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December 1991

Laparoscopic Hernioplasty

Author Affiliations

Los Angeles, Calif

Arch Surg. 1991;126(12):1449. doi:10.1001/archsurg.1991.01410360019002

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Laparoscopy has enjoyed an unprecedented explosion in popularity, particularly as it applies to cholecystectomy. It has changed an operation that required 5 to 7 days of hospitalization and caused considerable postoperative pain and morbidity extending for 4 to 6 weeks into an operation with minimal patient discomfort, hospitalization of 1 to 2 days, and minimal morbidity.

Recently, laparoscopy for repair of groin hernias has been advertised in some surgical centers. Here, however, cautious comparison is indicated: What are the risks? Are the techniques defined? What are the indications and contraindications? What is the recurrence rate? What should be the attitude of surgeons?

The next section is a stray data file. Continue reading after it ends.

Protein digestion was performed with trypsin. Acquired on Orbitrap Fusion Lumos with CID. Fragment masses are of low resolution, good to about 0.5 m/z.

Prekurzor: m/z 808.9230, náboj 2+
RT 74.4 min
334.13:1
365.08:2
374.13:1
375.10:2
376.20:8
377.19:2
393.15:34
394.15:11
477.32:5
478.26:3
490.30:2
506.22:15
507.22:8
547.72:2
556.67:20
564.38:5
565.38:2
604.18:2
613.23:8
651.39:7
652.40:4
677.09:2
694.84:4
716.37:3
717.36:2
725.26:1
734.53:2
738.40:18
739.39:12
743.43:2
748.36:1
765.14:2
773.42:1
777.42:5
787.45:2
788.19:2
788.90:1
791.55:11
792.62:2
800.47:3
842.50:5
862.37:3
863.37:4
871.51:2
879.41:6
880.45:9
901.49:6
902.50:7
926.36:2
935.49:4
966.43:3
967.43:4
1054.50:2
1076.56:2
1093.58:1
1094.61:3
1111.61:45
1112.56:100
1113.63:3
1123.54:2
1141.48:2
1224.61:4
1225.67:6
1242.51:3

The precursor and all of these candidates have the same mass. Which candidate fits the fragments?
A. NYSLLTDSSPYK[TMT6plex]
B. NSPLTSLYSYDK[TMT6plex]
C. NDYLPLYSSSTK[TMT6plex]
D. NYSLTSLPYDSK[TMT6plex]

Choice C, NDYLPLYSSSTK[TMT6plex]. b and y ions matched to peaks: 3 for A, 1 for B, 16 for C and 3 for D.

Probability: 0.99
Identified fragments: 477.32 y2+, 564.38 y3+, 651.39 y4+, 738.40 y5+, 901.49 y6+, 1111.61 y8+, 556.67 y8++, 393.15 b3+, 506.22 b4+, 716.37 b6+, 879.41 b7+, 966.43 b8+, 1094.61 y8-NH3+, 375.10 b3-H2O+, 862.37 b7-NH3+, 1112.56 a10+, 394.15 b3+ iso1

Modern day herniorrhaphy is ordinarily performed with a minimal recurrence rate as an outpatient procedure, under local anesthesia, without the need for hospitalization, with rapid return to work, and with little or no restriction of activity.

Nevertheless, the magic of words like laser and laparoscopy continues to excite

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